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The Paly Voice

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Infinite stress without Infinite Campus: Hidden grades over break do more harm than good

Even before last semester’s final exams ended, students who hovered over the Infinite Campus reload button awaiting their grades received no closure over their recent test scores.

Once again, the Palo Alto High School administration disabled the “Grades” feature on Infinite Campus over Winter Break, so students remained unaware of their final exam scores and overall class grades until the day before school resumed.

Although the gradebook obstruction is a justified attempt at countering grade dependency, in reality, it created more stress for students in the long run. The uncertainty and confusion over grade release dates often weigh heavily on students and hinder an otherwise relaxing break.

“Some of my friends were even more concerned and couldn’t enjoy the break because they were just worried about their grades the whole time,” freshman Jace Purcell said. 

The grade inaccessibility is especially stressful for students with borderline grades prior to their final, where a one or two point difference on the exam could be the determining factor between an A and a B. Without knowing what their scores, these students are left in an awkward limbo between grades for over two weeks.

“It’s just very stress-inducing because you want to get your grades,” sophomore Ella Jones said. “Otherwise, you’re just worried about it for the entire two weeks.”

Another issue with turning off the “Grades” feature is that some students received notifications saying their grade was posted, but were still not able to view it. Knowing that the grade had been updated and finalized, but not having access to the percentage or letter grade, is often extremely frustrating.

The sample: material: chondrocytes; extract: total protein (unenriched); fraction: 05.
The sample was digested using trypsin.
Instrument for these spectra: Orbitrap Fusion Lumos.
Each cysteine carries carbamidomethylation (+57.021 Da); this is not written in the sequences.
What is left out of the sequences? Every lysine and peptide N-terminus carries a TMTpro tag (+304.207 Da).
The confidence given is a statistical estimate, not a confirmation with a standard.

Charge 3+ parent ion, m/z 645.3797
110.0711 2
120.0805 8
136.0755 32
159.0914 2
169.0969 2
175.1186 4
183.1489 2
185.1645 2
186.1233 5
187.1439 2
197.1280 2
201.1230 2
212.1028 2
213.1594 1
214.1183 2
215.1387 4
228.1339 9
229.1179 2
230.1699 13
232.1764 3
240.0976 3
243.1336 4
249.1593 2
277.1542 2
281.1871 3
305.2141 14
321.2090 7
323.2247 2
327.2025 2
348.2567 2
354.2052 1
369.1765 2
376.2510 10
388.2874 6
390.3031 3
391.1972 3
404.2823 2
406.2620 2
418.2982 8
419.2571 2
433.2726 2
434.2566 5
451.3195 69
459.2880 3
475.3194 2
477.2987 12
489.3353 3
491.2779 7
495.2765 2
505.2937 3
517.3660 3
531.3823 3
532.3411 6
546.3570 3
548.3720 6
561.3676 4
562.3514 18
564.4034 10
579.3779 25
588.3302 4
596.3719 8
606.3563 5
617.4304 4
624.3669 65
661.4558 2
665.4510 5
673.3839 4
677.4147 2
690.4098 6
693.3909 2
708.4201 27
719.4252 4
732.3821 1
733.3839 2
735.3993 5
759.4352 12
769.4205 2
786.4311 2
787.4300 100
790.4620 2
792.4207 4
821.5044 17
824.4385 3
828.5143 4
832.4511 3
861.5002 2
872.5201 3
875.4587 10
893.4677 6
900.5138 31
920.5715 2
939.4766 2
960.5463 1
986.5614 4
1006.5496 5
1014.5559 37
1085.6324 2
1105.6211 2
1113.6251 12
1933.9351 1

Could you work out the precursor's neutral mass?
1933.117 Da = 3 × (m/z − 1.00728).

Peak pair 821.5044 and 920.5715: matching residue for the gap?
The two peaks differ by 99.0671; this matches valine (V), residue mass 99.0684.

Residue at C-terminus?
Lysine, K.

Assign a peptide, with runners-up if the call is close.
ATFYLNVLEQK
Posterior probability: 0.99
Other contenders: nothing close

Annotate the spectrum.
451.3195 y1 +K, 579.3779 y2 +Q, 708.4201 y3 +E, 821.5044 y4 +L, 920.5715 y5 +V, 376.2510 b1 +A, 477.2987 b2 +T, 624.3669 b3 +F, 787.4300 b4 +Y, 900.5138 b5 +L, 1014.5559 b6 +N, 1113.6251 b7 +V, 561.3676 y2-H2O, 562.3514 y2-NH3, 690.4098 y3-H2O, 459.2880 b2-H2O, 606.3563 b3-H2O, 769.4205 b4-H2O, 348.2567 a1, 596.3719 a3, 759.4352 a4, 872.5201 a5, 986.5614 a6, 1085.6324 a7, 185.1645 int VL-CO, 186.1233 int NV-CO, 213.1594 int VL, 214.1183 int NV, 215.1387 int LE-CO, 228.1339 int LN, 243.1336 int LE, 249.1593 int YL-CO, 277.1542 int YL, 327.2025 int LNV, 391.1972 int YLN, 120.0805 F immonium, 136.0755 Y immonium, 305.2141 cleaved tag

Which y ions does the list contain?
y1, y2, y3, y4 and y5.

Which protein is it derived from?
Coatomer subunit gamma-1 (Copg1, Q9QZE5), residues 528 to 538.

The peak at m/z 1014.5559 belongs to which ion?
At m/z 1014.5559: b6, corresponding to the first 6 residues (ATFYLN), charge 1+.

Some argue that once students understood the system, they stopped constantly looking for new grades, reducing stress. According to Assistant Principal of Operations Jerry Berkson, administration has implemented the grade blocking system for many years.

“I think once everyone realizes it’s the standard, then they won’t check in every day on their grades,” Berkson said. “It’s more so that the kids are not worried about grades and the teachers are not worried about inputting grades during their time off.”

While the system certainly prevented incessant grade checking, administration fails to understand that unknown grades are never far from students’ minds. Ending the uncertainty earlier could provide a source of relief for students.

It also may seem that leaving the “Grades” tab open over break would make teachers feel obligated to update grades; however, this is not the case. Many finals are multiple choice and teachers could easily enter scores as soon as the exams end, which would not impede their break and would give students closure. For finals that require more time to grade, teachers could update the grades as they see fit, and perhaps could notify students of the date the finals would be posted.

“The teachers are either going to input them [grades] or not; a lot of teachers, the sooner they get their grades done, the sooner they can relax,” Berkson said. “But they’re not obligated to do it.”

Furthermore, even if teachers do not plan on updating grades over the break, there is no harm in leaving the “Grades” tab open for those students who would feel better if they were able to check.

Students need less time waiting for access to grades and more time preparing for a fresh start in the next semester. School action against stress is definitely needed, but blocking access to grades during Winter Break creates more anxiety for students in the long run.

“Turning off the ability to see grades doesn’t turn off stress,” junior Alyssa Gee said.

Check out the other perspective on this issue here.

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About the Contributors
Soumya Jhaveri
Soumya Jhaveri, Editor-in-Chief
Soumya was previously the Voice's News Editor. Her journalism work outside of Voice involves serving as the Editor-in-Chief of [proof] magazine; serving as president of SCOOP, a club fostering diversity in journalism; presentations at NorCal Media Day and the national journalism convention about diversity in journalism and an audio piece for KQED on student health and safety. In her free time, Soumya enjoys competing on Paly's tennis team, playing in an orchestra and drinking boba.
Eleanor Krugler
Eleanor Krugler, Editor-in-Chief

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